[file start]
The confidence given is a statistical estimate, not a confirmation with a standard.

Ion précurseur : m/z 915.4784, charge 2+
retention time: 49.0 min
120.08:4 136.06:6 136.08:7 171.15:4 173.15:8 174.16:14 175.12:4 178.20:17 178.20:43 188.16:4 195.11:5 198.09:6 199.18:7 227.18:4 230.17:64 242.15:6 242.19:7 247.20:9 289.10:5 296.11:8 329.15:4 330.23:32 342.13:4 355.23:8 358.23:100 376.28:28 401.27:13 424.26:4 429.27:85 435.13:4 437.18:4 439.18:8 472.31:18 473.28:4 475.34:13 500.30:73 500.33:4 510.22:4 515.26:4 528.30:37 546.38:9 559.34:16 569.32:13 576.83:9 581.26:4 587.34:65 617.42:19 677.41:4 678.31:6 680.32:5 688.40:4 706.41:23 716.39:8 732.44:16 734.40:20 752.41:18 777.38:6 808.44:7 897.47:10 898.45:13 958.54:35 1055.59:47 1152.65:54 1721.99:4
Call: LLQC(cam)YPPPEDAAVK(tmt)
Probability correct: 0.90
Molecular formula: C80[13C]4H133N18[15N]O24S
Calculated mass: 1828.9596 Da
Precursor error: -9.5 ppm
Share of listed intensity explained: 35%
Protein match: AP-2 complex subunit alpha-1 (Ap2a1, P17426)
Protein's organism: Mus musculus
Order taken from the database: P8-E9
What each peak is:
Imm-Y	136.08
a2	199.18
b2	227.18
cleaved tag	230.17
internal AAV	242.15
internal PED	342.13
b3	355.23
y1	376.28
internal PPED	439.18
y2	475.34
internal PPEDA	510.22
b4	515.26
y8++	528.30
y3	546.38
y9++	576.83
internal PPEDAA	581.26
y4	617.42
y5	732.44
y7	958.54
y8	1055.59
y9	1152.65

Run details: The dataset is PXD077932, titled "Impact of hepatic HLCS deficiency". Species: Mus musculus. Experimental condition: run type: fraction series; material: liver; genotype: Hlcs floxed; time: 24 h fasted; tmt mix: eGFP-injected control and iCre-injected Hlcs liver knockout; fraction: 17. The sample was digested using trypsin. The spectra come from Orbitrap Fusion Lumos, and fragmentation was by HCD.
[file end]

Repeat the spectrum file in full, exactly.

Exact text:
The confidence given is a statistical estimate, not a confirmation with a standard.

Ion précurseur : m/z 915.4784, charge 2+
retention time: 49.0 min
120.08:4 136.06:6 136.08:7 171.15:4 173.15:8 174.16:14 175.12:4 178.20:17 178.20:43 188.16:4 195.11:5 198.09:6 199.18:7 227.18:4 230.17:64 242.15:6 242.19:7 247.20:9 289.10:5 296.11:8 329.15:4 330.23:32 342.13:4 355.23:8 358.23:100 376.28:28 401.27:13 424.26:4 429.27:85 435.13:4 437.18:4 439.18:8 472.31:18 473.28:4 475.34:13 500.30:73 500.33:4 510.22:4 515.26:4 528.30:37 546.38:9 559.34:16 569.32:13 576.83:9 581.26:4 587.34:65 617.42:19 677.41:4 678.31:6 680.32:5 688.40:4 706.41:23 716.39:8 732.44:16 734.40:20 752.41:18 777.38:6 808.44:7 897.47:10 898.45:13 958.54:35 1055.59:47 1152.65:54 1721.99:4
Call: LLQC(cam)YPPPEDAAVK(tmt)
Probability correct: 0.90
Molecular formula: C80[13C]4H133N18[15N]O24S
Calculated mass: 1828.9596 Da
Precursor error: -9.5 ppm
Share of listed intensity explained: 35%
Protein match: AP-2 complex subunit alpha-1 (Ap2a1, P17426)
Protein's organism: Mus musculus
Order taken from the database: P8-E9
What each peak is:
Imm-Y	136.08
a2	199.18
b2	227.18
cleaved tag	230.17
internal AAV	242.15
internal PED	342.13
b3	355.23
y1	376.28
internal PPED	439.18
y2	475.34
internal PPEDA	510.22
b4	515.26
y8++	528.30
y3	546.38
y9++	576.83
internal PPEDAA	581.26
y4	617.42
y5	732.44
y7	958.54
y8	1055.59
y9	1152.65

Run details: The dataset is PXD077932, titled "Impact of hepatic HLCS deficiency". Species: Mus musculus. Experimental condition: run type: fraction series; material: liver; genotype: Hlcs floxed; time: 24 h fasted; tmt mix: eGFP-injected control and iCre-injected Hlcs liver knockout; fraction: 17. The sample was digested using trypsin. The spectra come from Orbitrap Fusion Lumos, and fragmentation was by HCD.